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Voices from Abroad

The Top 5 Reasons I'll Miss Studying Abroad

Undergraduate student Karl Gourgue blogs about his experience studying abroad in Paris.

“Hey man, how was Paris?” I’ve been asked this question dozens of times since arriving back home, and I still have no idea how to describe it. It was an overwhelmingly positive experience that honestly shocked me at many times. I didn’t expect to enjoy living in a quiet village as much as I did. I didn’t think HEC would satisfy my hankering for adventure nearly as much as it did. I expected a quiet semester full of studying and research, but I got an intense semester marked by new sports, getting stranded places and discovering absurd aspects of French culture.
 
Do I feel like the exchange was good for my business studies and career prospects? Absolutely. I discovered that accounting is actually pretty interesting. I learned that finance is absolutely not my field. Since coming back two weeks ago, I’ve already extensively discussed my experience with potential employers in a few different job interviews.
 
Here are the top five things I’m going to miss about my time studying and working abroad this year.
 
#5 New Languages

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Both Chinese and Russian struck me as easier than Icelandic.

I can now say that I have a lot of experience not understanding people. At several points throughout the year, I failed to understand something in Danish, Spanish, German, Czech, Hungarian, Slovak, Polish, Arabic, Serbian, Greek, Italian, Portuguese, Ukrainian, Swedish, Chinese, Icelandic, French, Dutch, Gaelic and Finnish.
 
Really, I learned a valuable skill in being able to read people. I learned a lot about the way different cultures move and act. I let my lack of understanding drive my curiosity to learn about why people stand the way the stand. I started to understand facial expressions better than I did words. In the end, I did learn varying amounts of Czech, Russian, Chinese and French, but I really value the relationships I built despite language barriers.
 
#4 The Challenge of Taking on Jobs Abroad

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Having lunch with my new co-workers in Shenzhen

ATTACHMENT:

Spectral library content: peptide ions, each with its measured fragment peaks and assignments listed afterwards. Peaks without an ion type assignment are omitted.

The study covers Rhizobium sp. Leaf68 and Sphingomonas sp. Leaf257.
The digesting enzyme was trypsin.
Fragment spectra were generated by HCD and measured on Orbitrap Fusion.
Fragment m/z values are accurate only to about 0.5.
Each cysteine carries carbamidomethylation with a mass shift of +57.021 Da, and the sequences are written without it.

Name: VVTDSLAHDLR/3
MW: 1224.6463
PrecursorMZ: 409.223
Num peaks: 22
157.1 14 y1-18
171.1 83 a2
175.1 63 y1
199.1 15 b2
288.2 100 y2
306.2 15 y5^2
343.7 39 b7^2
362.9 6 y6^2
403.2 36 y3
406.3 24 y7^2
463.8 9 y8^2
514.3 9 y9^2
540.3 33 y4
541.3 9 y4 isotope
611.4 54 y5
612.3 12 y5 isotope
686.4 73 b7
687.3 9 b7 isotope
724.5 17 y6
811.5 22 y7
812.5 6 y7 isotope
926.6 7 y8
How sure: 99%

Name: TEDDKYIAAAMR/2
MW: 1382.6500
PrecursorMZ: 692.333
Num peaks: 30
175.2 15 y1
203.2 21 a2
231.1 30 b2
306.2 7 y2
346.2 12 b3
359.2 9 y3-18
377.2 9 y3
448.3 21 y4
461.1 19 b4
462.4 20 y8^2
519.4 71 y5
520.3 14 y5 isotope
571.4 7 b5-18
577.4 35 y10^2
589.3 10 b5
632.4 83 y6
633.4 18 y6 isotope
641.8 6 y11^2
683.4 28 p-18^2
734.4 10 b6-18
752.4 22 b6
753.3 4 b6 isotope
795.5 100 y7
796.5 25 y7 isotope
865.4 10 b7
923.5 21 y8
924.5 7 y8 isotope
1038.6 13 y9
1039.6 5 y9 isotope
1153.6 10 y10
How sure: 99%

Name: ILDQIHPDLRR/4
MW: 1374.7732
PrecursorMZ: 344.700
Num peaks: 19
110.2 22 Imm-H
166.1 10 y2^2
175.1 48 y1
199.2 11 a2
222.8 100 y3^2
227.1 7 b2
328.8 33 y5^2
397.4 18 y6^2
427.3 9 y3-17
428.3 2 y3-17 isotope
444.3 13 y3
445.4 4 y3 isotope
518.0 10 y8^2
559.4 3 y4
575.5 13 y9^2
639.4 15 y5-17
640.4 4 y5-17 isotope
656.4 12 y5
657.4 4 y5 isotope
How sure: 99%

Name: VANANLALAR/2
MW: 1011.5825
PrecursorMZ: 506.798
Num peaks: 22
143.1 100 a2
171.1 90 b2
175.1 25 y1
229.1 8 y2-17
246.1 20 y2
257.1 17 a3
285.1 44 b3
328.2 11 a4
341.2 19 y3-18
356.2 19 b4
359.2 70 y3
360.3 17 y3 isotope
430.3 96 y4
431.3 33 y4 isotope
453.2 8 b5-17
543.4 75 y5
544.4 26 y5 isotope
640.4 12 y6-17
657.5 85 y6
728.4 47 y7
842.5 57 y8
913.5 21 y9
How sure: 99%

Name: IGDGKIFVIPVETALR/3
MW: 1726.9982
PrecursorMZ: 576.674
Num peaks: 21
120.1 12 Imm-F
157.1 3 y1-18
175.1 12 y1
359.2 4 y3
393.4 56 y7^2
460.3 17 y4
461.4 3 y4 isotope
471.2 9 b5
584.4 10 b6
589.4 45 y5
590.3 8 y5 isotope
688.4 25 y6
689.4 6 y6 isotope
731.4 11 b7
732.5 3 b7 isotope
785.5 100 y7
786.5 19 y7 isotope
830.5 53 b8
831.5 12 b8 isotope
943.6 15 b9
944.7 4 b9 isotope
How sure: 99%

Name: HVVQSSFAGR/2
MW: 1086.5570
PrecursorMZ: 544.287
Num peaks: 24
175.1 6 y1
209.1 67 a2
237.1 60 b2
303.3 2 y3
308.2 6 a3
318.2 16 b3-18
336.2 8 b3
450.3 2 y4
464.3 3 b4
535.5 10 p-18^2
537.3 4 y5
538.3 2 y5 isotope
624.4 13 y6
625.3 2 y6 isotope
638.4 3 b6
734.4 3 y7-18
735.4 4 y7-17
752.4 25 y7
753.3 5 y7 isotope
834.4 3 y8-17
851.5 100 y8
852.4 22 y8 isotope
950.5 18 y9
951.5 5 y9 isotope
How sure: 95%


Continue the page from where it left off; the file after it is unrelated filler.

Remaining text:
My first internship abroad was in Prague, working for a guy who lived in another part of the Czech Republic, who in turn worked for a company based in the United Arab Emirates. It was pretty complicated, but I was exposed to the benefits and drawbacks of remote work. I was challenged to come up with figures and analyses that weren’t really easy to find, but the experience gave me a lot of confidence in my ability to do good work.
 
My second internship abroad in China was even more complicated. I was working for a company with more than 4,000 Chinese employees, and I had very limited Chinese language skills. I probably took away the most cultural education here. I learned about the different ways that people prefer to do business around the world and why some employees work best in certain places. I have a long list of things I want and don’t want out of a workplace and career thanks to my summer in Shenzhen.
 
#3 Taking It Slow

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Enjoying the freezing cold ocean on spring break in the Greek islands

Last fall, I worked hard. I was a full-time student, an intern and worker in four separate on-campus jobs, a research assistant, a club marketing chair and a flag football captain. On top of that, I did several co-curricular and extra-curricular activities, went to conferences in Minneapolis and Philadelphia and juggled two more jobs during the winter break before I left to go abroad.  I squeezed every possible hour out of every day I had during those few months, and I loved it.